UNALAKLEET, Alaska - Charlie Boulding took the lead Sunday in the Iditarod Trail Sled Dog Race by spending just four minutes in the checkpoint here before getting back on the trail.
Boulding, a 61-year-old musher from Manley who usually finishes in the top 10, decided not to stop long in Unalakleet after going 90 miles from Kaltag, the second longest stretch between checkpoints. He arrived at 4:19 p.m. and left at 4:23 p.m.
Norway's Kjetil Backen, who had been leading, moved into second place after spending about five hours in Unalakleet and leaving eight minutes after Boulding.
Three-time winner Jeff King of Denali Park was in third, about a half-hour behind the leader. He spent about 3 1/2 hours in Unalakleet before leaving at 4:57 p.m.
"My eyes are looking forward. Anybody wanting to get me from behind - more power to them. It won't be easy," King said.
From Unalakleet, teams head toward Shaktoolik 42 miles away. The trail parallels the coast but then turns inland and goes over some hills. Shaktoolik is 171 miles from the finish line in Nome.
Mitch Seavey of Seward, who arrived in Unalakleet one minute after Backen, was fourth out, at 5:16 p.m. - less than an hour behind the front-runners. He spent about six hours resting his team in Unalakleet.
For updated standings, look on the Web at www.iditarod.com.
Earlier Sunday, Backen stopped outside the checkpoint when one of his dogs collapsed and died. Backen beckoned for help from a reporter and photographer for The Associated Press who were on a snowmobile outside the checkpoint. Backen told them his dog had died and to go get race marshal Mark Nordman. He said he didn't want to carry the dead dog in his sled bag into the checkpoint.
When asked what happened, Backen said, "He sat down. I can't speak about it anymore," as he cradled the dead dog's muzzle in his hand. Backen said he'd never had a dog die on him before.
Backen, whose team is almost entirely made up of dogs from 2003 Iditarod winner and fellow Norwegian Robert Sorlie's team, is running in his second Iditarod. He came in 10th in 2002 during his rookie year. Sorlie is not racing this year.
After Nordman arrived, Backen informed him one of his dogs was dead and unzipped his sled bag to show him.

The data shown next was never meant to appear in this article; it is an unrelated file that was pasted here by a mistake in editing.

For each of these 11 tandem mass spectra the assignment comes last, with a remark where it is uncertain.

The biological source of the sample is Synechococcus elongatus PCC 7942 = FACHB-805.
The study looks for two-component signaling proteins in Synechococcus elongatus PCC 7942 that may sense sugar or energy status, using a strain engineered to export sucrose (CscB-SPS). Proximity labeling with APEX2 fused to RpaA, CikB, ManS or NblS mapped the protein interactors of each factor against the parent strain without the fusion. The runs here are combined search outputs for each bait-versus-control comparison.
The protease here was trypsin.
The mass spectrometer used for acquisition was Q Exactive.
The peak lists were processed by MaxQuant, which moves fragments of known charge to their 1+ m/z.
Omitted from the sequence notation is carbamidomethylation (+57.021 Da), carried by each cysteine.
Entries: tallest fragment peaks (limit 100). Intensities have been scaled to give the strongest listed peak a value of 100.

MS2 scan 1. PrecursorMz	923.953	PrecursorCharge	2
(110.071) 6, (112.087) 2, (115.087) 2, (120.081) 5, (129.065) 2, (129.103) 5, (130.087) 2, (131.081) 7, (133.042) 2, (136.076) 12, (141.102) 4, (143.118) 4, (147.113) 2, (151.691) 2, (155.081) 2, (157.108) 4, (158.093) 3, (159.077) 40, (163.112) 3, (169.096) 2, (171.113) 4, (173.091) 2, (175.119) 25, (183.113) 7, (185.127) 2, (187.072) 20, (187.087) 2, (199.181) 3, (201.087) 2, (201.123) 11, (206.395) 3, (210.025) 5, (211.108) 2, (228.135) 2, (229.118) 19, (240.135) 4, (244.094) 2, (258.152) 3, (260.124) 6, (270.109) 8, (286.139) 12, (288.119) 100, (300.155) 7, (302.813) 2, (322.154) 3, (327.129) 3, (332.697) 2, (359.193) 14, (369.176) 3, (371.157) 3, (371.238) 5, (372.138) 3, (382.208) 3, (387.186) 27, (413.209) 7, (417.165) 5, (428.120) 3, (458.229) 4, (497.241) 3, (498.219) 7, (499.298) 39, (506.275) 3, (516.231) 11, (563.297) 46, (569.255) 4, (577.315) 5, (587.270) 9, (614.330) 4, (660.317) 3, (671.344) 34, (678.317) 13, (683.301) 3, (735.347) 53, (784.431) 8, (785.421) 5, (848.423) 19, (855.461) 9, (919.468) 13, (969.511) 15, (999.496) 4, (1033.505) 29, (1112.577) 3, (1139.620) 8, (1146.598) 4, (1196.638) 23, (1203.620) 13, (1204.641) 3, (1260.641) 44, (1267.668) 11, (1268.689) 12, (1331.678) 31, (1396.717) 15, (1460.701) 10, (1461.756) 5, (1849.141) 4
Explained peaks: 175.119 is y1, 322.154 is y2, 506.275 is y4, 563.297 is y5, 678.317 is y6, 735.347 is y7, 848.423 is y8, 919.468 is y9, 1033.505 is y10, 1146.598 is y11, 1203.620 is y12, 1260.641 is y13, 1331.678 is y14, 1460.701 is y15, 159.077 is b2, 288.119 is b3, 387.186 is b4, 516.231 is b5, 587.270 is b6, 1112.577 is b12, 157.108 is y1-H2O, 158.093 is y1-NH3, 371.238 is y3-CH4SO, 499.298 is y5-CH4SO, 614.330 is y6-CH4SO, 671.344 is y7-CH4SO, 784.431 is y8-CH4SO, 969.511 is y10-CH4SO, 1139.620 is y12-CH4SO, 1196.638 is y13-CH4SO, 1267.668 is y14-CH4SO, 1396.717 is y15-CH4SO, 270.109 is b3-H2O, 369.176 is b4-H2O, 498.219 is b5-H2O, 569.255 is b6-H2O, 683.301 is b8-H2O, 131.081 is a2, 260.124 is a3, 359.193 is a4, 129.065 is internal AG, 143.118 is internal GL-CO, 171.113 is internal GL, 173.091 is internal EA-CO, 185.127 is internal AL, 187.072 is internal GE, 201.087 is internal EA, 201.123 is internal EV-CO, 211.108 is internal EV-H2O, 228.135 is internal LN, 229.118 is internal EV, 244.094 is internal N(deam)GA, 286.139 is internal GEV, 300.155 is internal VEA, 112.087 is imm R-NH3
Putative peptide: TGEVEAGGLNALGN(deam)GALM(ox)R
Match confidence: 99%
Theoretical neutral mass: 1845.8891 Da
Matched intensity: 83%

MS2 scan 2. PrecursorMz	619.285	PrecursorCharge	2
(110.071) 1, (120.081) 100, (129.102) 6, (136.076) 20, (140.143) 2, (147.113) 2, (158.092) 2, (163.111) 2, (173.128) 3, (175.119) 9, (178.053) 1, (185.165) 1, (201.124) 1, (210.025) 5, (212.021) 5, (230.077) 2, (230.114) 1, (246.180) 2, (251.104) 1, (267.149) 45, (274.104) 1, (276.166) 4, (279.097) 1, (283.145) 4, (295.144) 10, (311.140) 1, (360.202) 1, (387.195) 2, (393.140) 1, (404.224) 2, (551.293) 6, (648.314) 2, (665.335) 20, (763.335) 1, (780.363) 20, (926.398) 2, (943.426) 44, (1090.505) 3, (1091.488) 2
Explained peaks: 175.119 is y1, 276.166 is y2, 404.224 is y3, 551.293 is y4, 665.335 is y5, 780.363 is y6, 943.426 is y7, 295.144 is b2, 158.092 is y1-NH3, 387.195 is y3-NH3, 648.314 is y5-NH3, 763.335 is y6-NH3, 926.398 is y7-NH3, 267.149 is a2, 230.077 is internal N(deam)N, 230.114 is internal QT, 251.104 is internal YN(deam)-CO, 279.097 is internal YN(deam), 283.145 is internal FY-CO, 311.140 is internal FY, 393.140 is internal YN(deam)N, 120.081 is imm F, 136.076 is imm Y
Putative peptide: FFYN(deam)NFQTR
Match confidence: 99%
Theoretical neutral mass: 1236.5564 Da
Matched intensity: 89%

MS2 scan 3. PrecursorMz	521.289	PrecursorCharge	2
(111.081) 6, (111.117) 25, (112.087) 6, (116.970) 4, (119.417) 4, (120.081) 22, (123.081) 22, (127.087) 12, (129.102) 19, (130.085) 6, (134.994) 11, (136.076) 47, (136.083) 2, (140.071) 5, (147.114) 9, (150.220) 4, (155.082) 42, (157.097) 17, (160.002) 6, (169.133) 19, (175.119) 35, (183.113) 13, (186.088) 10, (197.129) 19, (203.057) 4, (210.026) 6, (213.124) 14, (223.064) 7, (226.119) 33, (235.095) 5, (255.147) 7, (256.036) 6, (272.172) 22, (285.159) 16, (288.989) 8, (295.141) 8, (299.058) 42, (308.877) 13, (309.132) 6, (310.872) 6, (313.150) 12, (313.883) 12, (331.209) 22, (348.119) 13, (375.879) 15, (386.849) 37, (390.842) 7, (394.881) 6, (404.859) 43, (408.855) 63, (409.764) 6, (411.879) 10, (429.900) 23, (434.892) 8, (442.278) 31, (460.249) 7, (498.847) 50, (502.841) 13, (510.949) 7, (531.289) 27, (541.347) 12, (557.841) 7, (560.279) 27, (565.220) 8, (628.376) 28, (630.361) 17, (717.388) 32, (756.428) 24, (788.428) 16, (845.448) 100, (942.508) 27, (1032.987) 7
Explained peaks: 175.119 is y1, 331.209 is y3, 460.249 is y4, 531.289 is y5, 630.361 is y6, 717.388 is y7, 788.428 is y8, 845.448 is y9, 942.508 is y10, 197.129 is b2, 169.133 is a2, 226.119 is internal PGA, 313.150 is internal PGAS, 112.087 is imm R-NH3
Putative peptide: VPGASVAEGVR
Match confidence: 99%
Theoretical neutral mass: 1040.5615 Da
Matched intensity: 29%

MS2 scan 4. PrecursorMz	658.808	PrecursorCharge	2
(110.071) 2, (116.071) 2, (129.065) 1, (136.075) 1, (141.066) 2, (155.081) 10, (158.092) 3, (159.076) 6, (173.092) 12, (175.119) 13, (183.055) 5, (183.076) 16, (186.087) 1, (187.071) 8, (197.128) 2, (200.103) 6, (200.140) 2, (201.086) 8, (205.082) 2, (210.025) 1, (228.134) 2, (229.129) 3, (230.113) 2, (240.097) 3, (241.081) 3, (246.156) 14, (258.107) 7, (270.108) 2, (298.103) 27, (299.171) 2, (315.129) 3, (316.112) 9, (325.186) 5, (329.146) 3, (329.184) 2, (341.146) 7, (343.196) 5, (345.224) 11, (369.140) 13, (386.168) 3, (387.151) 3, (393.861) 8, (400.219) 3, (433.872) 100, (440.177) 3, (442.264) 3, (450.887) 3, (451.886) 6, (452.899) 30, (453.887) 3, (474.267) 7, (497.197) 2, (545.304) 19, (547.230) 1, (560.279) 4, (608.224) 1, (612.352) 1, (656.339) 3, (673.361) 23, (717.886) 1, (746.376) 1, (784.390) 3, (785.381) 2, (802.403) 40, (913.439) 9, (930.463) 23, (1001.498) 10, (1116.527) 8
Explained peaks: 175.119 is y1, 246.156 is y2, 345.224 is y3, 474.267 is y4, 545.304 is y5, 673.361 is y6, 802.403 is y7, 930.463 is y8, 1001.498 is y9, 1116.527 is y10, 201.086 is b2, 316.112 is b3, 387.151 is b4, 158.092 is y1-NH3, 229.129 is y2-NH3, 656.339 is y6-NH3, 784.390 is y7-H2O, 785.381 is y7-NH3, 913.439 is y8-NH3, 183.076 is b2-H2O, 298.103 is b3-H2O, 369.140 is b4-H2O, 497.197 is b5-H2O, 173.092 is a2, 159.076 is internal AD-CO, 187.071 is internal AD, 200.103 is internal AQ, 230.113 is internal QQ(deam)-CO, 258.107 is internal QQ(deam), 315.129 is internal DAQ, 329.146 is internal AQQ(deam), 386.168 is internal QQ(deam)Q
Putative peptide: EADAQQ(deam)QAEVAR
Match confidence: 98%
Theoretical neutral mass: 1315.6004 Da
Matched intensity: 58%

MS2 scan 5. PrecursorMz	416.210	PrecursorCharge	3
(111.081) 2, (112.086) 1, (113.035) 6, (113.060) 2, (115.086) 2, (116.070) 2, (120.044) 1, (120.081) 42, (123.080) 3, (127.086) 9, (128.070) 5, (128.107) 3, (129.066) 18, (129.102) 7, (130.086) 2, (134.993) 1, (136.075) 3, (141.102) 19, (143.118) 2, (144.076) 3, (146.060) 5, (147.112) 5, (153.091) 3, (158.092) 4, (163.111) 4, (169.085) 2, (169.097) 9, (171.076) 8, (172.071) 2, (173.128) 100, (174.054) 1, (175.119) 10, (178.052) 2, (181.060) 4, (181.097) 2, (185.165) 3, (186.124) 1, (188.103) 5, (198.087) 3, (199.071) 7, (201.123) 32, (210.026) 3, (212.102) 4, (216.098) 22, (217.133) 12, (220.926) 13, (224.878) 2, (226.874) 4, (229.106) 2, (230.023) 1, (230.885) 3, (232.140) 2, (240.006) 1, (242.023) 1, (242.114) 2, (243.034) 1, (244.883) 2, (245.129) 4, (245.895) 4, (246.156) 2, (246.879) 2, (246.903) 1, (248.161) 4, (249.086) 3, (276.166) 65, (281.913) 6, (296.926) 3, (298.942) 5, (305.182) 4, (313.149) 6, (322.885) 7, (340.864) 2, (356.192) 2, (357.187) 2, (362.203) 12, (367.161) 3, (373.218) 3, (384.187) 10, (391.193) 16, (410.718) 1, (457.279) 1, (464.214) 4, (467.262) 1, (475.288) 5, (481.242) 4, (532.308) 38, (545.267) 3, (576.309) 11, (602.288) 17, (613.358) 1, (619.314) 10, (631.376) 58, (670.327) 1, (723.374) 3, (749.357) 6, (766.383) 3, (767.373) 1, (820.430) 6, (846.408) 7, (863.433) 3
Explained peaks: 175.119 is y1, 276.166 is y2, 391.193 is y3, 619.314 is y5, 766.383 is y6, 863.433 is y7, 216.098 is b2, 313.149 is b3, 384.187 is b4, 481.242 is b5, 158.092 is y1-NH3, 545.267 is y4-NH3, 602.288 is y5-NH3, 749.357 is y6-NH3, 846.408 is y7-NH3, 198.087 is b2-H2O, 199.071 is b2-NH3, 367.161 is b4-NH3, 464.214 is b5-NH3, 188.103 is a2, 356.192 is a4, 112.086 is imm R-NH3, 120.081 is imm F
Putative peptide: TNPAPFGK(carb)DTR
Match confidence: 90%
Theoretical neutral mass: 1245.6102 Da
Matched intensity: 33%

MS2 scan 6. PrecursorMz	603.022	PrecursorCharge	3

"Why?" asked a very distraught Backen, as Nordman put his hand on his shoulder to comfort him.
Nordman told Backen that the Unalakleet checkpoint was crowded with people waiting for his arrival.
"You have to put this out of your mind. You're doing a wonderful job," Nordman said. The black dog was pulled from the sled basket and placed in a duffel bag that Nordman had brought with him.
"It is a real tragedy for him and dog mushing as a whole," Nordman said later at a news conference. "He's devastated and trying to deal with it."
Nordman said Backen's team looked strong approaching Unalakleet and he would be allowed to continue the race. The dog's body would be sent to Anchorage for a necropsy. Results should be available sometime Monday, Nordman said.
Al Townshend, the head veterinarian at Unalakleet, said racing sled dogs can die suddenly from a number of causes, including aspirating the contents of their stomachs and gastric ulcers. He said the dogs remaining in Backen's team looked "pretty good." A vet at the previous checkpoint 90 miles away in Kaltag described them as "phenomenal."
Townshend said Backen's team also is especially well-conditioned, having 4,000 training miles on them to prepare for this year's Iditarod, about twice that of many other teams.
Once into Unalakleet, Backen put on a brave face, signing autographs for the many children gathered about and joshing a bit with Seavey.
"Maybe Mitch will be the rabbit for a while," Backen said. Seavey responded, "I like being just behind."
A record 87 mushers began the 1,100-mile race from Anchorage to Nome on March 6. Seven mushers have scratched, including four-time Iditarod winner Doug Swingley after the cold affected his eyes and he needed immediate medical attention.
This year's purse is more than $700,000 with a first-place prize of $69,000 and a new Dodge truck.